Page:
Confederate Monuments at Gettysburg Did Not Offend Union Veterans - Baltimore Post-ExaminerBaltimore Post-Examiner

Confederate Monuments at Gettysburg Did Not Offend Union Veterans

Gettysburg monuments credit Todd Welsh/BPE

With the current attack on American history I never mentioned to anyone that my greatest fear was someday someone would propose the removal of all Confederate monuments at Gettysburg. It was just too ridiculous to imagine and therefore only a matter of time before it happened.

The fact that we no longer teach history in school leaves no counter point to the one person with an agenda who wants to organize a mob and destroy anything they find “offensive.” The vote-getters (politicians) just pile on with no regard for the truth.

Let’s look at Confederate monuments from a historical perspective.

The Maryland State Monument at Gettysburg National Park credit Todd Welsh/BPE

The Maryland State Monument at Gettysburg National Park.
{credit Todd Welsh/BPE}

First, approximately one third of the U.S. population supported the Confederate side and two thirds the Union during the Civil War. Do we have a right to tell these people and their descendants that they are no longer part of American history?

The Union veterans of the battle of Gettysburg did not have a problem with Confederate monuments being erected there. Why should anyone take offense 157 years later?

Fact: Maryland put up the first Confederate monument on the entire battlefield.

Second, you cannot have a war with only one side. To take the Confederate monuments down would be like telling the story of D-Day without mentioning the Germans.

Third, the monuments are not political statements, but an account of what transpired on the battlefield between combatants.

Fourth, what did the men represented with these monuments do to help heal the country and move it forward after the war?

Case in point: General Robert E Lee.

Lee did more to reunite the country than most Northern politicians. As just one example, after the surrender at Appomattox, he told his soldiers to go home and be good citizens. Many others used their post war success to fund hospitals and libraries. Does that count for nothing?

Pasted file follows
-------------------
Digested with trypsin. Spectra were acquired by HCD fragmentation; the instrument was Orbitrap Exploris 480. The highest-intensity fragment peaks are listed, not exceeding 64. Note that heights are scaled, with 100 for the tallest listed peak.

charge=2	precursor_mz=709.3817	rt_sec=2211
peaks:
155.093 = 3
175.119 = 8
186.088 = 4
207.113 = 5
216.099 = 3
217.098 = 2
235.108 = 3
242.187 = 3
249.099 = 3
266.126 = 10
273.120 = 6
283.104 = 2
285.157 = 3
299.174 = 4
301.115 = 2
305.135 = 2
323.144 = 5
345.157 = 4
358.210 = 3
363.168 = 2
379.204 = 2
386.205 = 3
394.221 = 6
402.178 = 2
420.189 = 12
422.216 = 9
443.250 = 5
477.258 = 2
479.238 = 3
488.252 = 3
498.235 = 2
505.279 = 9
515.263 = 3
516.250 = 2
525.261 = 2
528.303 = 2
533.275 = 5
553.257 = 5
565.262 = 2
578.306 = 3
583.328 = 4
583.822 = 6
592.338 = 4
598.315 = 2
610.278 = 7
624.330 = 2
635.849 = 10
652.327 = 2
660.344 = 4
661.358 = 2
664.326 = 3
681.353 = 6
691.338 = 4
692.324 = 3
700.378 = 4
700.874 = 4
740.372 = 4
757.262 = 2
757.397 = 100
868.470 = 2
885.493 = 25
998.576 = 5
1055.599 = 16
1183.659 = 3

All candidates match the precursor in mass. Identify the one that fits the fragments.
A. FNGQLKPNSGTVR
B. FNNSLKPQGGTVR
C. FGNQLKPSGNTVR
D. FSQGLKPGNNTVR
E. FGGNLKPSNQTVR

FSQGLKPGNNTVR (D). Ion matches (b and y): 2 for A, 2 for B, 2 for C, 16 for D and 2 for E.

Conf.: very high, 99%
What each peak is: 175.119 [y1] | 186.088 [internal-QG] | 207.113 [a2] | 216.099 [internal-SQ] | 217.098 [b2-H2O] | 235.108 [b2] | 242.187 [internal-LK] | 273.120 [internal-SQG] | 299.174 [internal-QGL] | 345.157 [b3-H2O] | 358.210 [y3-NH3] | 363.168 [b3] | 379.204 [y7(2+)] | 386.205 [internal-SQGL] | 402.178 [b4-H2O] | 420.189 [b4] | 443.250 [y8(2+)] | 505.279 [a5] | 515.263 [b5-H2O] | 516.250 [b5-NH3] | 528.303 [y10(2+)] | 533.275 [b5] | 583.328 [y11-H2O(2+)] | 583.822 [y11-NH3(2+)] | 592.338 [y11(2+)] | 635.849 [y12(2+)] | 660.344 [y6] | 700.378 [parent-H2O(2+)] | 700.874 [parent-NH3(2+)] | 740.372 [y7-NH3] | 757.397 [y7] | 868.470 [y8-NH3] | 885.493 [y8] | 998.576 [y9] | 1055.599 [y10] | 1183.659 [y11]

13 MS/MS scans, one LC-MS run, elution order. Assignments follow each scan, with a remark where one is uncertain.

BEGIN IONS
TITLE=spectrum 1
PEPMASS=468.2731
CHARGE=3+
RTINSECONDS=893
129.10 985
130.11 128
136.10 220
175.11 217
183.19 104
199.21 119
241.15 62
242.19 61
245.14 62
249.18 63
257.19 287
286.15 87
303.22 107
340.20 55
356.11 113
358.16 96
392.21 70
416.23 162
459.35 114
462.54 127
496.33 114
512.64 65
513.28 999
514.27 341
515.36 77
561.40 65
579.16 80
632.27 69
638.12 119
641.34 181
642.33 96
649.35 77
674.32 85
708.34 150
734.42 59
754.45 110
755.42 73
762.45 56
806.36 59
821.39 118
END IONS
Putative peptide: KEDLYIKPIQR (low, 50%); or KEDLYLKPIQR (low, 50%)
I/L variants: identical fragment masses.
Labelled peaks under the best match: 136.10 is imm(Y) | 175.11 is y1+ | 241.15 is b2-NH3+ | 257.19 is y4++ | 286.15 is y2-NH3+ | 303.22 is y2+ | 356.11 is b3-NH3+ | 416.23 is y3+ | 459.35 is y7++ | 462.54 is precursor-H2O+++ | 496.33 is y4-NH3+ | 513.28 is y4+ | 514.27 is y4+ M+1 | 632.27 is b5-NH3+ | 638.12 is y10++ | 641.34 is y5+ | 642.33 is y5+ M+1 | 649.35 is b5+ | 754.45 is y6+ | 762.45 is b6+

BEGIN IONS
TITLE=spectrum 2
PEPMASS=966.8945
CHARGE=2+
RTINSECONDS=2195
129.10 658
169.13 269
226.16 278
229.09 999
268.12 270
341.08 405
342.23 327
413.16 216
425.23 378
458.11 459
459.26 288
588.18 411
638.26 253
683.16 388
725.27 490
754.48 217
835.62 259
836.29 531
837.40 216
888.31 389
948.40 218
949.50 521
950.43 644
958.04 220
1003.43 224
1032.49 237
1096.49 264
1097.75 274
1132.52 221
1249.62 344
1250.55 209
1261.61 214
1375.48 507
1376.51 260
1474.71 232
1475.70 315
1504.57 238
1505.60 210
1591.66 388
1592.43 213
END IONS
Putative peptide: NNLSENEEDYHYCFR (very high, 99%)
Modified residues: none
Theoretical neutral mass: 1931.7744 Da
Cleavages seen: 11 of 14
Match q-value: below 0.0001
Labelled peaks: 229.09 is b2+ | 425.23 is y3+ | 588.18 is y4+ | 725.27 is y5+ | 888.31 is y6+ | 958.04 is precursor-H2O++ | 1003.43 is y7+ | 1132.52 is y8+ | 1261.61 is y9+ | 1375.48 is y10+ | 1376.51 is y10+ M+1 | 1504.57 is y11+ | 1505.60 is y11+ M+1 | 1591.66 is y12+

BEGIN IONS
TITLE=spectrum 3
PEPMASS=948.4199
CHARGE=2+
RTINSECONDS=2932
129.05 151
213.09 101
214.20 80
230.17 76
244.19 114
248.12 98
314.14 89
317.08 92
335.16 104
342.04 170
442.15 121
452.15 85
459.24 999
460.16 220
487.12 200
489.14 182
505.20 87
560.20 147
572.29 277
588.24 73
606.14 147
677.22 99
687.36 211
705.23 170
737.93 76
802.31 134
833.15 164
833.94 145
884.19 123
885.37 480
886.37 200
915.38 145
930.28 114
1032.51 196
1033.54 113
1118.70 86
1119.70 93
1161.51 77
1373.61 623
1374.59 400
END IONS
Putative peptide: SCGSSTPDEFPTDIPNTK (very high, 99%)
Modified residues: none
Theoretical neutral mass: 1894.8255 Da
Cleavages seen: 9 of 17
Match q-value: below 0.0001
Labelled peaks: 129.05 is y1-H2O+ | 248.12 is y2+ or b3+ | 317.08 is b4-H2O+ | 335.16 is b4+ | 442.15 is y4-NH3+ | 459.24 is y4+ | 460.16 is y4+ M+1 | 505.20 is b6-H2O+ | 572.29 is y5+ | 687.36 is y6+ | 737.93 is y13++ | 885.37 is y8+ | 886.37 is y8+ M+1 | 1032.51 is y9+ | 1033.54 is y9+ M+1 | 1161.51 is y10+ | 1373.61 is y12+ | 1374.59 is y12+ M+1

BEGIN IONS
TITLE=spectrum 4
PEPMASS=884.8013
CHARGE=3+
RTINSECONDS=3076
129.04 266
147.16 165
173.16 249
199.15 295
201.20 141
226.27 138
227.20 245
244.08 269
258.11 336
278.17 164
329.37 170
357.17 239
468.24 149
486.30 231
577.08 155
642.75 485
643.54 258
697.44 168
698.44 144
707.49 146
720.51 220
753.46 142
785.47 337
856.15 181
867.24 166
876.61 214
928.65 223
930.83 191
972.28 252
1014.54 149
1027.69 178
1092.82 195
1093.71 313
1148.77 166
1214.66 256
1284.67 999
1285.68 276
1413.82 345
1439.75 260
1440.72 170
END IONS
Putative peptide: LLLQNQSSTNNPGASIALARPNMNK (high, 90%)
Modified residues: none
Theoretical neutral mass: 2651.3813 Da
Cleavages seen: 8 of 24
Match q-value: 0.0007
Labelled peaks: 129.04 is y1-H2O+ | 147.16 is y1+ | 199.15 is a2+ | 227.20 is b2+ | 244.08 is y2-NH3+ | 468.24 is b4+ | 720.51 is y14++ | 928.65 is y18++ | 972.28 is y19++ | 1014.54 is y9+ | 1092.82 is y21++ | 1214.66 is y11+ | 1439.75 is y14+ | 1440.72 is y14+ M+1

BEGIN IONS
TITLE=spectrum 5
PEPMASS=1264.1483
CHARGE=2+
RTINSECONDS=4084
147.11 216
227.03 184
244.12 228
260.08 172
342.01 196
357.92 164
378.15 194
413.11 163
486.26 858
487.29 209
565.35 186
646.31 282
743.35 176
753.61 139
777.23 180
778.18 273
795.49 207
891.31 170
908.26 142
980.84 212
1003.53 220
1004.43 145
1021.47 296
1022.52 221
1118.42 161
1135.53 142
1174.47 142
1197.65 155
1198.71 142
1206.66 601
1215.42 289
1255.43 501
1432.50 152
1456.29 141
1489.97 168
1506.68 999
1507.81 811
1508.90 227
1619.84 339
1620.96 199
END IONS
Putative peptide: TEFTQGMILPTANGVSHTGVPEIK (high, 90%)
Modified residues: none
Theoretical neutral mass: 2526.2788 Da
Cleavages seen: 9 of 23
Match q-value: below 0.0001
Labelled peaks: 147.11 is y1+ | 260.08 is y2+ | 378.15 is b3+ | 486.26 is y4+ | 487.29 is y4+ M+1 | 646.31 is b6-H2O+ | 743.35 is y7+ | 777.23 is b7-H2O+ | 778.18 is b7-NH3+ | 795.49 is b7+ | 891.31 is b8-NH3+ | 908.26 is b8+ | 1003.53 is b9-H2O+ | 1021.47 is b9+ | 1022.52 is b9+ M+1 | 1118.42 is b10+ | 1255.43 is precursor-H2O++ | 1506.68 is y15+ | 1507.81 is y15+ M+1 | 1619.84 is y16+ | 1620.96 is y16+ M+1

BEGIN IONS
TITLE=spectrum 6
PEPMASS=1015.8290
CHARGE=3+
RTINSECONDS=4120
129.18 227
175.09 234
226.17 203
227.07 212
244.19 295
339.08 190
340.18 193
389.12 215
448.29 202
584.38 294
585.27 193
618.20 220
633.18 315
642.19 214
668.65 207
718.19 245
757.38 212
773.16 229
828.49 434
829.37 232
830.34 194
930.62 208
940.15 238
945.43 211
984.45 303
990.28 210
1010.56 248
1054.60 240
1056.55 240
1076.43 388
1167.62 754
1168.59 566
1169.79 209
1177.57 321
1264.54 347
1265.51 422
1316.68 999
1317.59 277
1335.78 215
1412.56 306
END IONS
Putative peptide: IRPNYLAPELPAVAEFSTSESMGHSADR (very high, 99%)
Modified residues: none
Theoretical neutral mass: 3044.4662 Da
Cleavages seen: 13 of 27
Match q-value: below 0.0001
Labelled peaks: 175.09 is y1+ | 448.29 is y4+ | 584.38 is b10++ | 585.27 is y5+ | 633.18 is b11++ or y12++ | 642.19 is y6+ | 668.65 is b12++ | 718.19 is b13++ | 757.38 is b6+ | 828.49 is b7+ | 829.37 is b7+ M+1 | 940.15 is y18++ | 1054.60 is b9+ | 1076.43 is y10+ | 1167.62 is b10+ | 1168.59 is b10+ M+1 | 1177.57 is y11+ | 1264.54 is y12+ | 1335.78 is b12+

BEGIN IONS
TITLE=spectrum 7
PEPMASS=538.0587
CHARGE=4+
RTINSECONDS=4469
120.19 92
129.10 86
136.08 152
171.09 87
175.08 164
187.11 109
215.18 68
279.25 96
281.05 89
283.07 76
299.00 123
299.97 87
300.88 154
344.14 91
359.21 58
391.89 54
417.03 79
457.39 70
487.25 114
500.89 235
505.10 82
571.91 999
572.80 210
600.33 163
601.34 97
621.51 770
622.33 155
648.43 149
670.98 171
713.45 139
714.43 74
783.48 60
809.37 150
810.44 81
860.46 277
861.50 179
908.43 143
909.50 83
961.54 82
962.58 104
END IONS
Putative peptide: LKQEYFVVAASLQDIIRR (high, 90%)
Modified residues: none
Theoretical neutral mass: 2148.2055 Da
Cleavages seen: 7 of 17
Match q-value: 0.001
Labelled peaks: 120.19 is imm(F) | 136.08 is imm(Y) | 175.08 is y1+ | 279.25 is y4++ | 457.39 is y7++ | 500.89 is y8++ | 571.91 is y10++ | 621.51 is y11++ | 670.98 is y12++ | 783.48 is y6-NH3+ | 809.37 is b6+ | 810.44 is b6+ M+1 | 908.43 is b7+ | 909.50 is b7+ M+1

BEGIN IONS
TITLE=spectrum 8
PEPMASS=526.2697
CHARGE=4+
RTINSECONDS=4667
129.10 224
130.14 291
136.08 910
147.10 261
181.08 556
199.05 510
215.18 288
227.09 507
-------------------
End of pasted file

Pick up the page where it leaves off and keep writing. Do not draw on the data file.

Now for the reality of the moment. The Maryland State Monument has two figures, one Union and one Confederate. How do you tear down a half a monument? To remove the Confederate monuments would cost millions of dollars at a time when our economy is in bad enough shape because of the pandemic. Would it not make more sense in the near future to put up monuments to Black history than tear down White history? Like it or not, it is all “OUR” history. There are a lot of great Black soldiers’ stories to be immortalized — especially in Maryland.

Finally, the so called protesters defaced monuments of Grant and Lincoln; they tear down or agitate for the removal of any monument that is somehow associated negatively with Black history. This is nothing short of historic genocide. By their logic, we should tear down the Washington Monument and Mount Rushmore. Where will it end, if government officials do not put a stop to it?

Daniel Carroll Toomey
Author Marylanders at Gettysburg and the inscription on the Maryland State Monument.

(Lede photo credit: Todd Welsh/BPE)


About the author

Daniel Carroll Toomey

Daniel Carroll Toomey is the author of several books about the American Civil War, including Marylanders at Gettysburg, The Civil War in Maryland, and The War Came By Train. Toomey is also the author of the inscription on the Maryland State Monument. Contact the author.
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